Now, when I talk to patients about what “eating healthy” looks like, I can confidently say that over at least a decade of having this conversation, I’ve never had one patient tell me that they are working to eliminate food additives. Even when we think we are consciously eating healthy, we are still unconscious of what has no business passing through our body. Products that are not meant to be consumed are disguised as consumables, and our first line of defense (our brain, because we should first know what we are putting into our mouths) is bypassed—and the task of discerning and defending is left to our immune system, the majority of which is heavily involved in the lining of our gut.
I just want you to think about that for a moment and begin to make a connection between your gut, your immune system, and where this population-wide surge of chronic illness and autoimmune conditions are coming from.
It seems a little unfair, especially if this is new information and you didn’t realize that ingredients not meant for consumption are being concealed in your food.
If that’s a lot to swallow and process, let’s start small and bite off a little piece of the food additive dilemma.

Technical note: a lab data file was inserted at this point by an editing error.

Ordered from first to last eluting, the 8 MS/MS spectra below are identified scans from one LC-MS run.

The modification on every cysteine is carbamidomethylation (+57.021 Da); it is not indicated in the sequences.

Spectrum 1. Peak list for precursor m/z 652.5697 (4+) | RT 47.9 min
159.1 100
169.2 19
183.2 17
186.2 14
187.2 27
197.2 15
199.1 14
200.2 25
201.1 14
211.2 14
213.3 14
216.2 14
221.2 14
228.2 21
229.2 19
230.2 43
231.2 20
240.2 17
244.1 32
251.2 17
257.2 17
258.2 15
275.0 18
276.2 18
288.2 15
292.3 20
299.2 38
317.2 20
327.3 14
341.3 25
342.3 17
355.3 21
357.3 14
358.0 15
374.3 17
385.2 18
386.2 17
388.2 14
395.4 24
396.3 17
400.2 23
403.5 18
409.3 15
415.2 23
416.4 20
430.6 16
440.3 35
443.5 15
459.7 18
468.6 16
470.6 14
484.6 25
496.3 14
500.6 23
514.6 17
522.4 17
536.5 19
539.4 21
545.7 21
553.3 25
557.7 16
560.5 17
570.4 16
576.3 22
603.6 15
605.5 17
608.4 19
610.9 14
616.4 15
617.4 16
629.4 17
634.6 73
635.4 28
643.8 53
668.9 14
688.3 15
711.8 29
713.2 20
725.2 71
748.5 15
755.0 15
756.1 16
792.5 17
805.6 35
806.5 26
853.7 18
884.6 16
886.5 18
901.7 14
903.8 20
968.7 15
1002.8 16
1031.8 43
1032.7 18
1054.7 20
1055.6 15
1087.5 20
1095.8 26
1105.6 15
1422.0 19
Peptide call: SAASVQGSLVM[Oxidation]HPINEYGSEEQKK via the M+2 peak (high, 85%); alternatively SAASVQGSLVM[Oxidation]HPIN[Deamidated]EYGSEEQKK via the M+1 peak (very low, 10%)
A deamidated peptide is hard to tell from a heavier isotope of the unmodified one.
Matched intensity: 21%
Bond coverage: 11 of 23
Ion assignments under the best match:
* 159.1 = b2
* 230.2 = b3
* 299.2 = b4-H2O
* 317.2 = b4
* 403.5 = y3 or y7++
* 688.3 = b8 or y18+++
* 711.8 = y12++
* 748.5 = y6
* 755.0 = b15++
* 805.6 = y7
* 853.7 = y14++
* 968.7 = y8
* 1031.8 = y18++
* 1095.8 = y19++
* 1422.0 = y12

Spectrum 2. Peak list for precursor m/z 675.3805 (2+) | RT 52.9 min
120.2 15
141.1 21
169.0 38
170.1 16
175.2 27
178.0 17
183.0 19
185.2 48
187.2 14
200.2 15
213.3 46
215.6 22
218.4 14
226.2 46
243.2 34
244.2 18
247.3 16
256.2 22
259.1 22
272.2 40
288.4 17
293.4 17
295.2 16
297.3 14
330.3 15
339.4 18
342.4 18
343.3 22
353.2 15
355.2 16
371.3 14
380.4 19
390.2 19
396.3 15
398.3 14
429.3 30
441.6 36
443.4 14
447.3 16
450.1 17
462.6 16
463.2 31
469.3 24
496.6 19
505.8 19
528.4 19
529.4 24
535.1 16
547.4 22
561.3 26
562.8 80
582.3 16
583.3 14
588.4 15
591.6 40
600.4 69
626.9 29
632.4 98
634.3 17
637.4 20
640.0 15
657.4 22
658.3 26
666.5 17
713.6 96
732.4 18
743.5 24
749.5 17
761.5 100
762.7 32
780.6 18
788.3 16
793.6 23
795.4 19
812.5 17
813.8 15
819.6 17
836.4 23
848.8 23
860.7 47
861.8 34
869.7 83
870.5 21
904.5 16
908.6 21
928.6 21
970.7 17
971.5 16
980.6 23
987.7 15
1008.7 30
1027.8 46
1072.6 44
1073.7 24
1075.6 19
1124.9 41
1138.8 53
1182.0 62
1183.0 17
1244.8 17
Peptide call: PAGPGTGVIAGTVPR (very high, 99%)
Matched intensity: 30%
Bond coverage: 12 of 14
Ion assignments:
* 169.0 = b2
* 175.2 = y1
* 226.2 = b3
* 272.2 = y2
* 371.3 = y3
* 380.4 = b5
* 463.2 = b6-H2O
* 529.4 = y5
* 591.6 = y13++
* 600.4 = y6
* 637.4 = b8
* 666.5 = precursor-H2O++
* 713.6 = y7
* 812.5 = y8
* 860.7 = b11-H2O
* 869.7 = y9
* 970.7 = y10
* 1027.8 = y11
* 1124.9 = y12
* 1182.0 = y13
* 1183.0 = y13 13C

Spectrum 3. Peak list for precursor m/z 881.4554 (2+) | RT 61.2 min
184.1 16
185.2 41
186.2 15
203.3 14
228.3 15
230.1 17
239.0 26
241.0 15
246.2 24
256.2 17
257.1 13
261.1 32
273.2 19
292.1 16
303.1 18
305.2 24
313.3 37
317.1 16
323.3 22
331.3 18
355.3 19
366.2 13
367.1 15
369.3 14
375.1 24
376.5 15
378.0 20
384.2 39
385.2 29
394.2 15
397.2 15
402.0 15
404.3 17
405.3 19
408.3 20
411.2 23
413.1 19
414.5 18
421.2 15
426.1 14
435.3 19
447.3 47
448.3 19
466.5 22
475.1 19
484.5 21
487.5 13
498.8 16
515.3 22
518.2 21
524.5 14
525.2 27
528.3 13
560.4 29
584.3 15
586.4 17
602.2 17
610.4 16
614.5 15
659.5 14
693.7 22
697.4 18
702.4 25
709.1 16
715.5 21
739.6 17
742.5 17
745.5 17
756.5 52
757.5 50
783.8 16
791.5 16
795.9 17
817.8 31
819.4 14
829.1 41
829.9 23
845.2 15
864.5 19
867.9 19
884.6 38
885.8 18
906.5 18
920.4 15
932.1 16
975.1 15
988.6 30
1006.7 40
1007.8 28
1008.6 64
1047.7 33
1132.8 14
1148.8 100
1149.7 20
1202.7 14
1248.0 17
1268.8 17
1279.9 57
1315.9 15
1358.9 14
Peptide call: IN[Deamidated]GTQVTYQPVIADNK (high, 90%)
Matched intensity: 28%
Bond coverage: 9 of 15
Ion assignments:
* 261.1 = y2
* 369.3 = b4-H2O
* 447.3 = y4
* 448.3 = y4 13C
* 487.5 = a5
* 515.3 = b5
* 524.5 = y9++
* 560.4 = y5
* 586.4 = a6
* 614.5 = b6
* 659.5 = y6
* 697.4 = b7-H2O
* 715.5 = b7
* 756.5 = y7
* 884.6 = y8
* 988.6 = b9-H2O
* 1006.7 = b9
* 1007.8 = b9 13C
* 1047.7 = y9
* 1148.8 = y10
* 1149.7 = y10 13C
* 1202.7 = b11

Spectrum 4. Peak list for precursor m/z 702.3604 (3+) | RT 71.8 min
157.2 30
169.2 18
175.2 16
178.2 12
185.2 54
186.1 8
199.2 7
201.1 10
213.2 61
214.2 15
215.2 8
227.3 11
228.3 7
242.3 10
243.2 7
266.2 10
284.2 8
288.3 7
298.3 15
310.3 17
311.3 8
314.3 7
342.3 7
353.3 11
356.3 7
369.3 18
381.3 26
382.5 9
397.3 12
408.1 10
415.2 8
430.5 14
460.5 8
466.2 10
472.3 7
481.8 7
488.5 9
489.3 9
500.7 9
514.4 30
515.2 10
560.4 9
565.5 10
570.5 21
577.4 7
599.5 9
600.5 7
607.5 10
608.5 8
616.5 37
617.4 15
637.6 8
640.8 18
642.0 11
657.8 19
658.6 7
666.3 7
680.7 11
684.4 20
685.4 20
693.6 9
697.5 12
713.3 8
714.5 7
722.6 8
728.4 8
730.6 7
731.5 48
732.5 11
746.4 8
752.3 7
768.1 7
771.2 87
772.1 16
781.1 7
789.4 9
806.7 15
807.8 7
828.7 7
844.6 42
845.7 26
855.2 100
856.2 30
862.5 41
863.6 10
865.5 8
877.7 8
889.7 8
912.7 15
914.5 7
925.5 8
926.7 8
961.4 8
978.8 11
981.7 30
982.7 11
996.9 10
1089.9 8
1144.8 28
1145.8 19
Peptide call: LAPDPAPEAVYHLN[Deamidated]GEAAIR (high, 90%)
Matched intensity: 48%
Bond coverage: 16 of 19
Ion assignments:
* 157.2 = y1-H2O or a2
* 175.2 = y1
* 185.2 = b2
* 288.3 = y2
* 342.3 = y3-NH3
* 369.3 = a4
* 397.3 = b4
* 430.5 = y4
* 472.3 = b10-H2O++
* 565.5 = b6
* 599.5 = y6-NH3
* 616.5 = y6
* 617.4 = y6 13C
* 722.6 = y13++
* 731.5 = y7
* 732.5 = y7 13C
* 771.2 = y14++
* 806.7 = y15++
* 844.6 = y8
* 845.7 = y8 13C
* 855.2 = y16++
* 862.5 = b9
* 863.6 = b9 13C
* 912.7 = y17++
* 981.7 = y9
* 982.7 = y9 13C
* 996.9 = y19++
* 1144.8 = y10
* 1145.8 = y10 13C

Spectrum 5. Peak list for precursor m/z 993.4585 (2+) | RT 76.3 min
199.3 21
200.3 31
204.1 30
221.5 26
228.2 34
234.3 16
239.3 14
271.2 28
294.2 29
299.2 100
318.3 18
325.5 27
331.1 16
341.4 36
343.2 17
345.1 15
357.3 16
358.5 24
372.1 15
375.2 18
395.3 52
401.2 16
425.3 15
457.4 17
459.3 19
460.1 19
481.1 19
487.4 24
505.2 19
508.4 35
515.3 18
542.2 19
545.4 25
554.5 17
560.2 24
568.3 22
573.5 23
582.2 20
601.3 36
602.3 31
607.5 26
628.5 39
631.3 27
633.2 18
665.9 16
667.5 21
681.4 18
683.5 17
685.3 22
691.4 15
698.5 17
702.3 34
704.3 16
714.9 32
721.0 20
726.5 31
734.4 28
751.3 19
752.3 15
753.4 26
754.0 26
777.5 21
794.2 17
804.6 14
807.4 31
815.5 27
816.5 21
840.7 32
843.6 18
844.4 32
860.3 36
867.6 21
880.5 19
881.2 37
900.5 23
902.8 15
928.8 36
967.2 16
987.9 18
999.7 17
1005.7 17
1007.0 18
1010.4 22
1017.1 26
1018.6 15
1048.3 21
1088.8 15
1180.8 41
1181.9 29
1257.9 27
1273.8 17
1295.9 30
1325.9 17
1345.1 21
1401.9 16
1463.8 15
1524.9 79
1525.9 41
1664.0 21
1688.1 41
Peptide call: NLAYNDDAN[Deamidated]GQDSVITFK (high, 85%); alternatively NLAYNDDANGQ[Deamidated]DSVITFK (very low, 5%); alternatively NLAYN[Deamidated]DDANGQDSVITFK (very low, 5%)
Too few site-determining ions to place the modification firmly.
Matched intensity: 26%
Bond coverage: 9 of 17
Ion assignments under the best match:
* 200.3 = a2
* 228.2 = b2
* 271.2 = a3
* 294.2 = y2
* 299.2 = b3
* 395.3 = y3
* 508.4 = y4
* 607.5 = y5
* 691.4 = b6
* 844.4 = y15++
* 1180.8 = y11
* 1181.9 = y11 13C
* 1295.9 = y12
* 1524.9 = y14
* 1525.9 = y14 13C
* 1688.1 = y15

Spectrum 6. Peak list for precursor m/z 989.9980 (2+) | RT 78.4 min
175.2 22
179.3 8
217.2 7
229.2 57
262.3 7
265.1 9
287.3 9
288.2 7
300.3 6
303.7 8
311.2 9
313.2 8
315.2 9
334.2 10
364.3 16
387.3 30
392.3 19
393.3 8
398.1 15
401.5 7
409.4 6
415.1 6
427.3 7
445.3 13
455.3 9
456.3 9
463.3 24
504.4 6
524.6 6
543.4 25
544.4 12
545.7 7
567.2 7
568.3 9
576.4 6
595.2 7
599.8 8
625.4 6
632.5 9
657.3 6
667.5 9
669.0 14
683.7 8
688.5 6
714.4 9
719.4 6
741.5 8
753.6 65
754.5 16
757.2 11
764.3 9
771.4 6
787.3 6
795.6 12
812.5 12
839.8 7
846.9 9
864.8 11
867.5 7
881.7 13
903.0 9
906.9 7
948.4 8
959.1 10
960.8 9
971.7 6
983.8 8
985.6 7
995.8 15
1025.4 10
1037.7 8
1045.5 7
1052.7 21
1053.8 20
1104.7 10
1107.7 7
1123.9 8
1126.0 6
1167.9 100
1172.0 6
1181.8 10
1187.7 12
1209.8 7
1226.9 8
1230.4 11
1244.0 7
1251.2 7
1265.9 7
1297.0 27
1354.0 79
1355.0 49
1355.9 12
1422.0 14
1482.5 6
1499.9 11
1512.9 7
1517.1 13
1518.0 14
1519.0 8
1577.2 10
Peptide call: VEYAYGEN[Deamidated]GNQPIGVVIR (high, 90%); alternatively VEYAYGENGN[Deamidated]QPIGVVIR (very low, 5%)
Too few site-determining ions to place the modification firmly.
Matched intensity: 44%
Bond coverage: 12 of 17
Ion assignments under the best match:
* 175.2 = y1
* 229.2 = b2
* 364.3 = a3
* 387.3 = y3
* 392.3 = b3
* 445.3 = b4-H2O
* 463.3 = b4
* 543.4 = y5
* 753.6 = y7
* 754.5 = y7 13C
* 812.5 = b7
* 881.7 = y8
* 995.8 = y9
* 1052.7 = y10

Oftentimes, when there’s a dilemma and you want to get down to the bottom of it, I invite you to follow the money. In regard to this narrow scope of information being shared presently, the money leads to food emulsifiers.
Depending on your background, many of you might be wondering exactly what those are.
The first thing you need to know is that in terms of your food, emulsifiers are the most widely used food additives, globally constituting a 45.7 billion dollar industry in 2020. The industry is projected to weigh in at an obese 59 billion dollars by 2026. Popular emulsifiers you may find on a food ingredient label include carboxymethyl cellulose, polysorbate-80, or lecithin. We’ve all seen those somewhere, right? Probably in that small font under the nutrition label?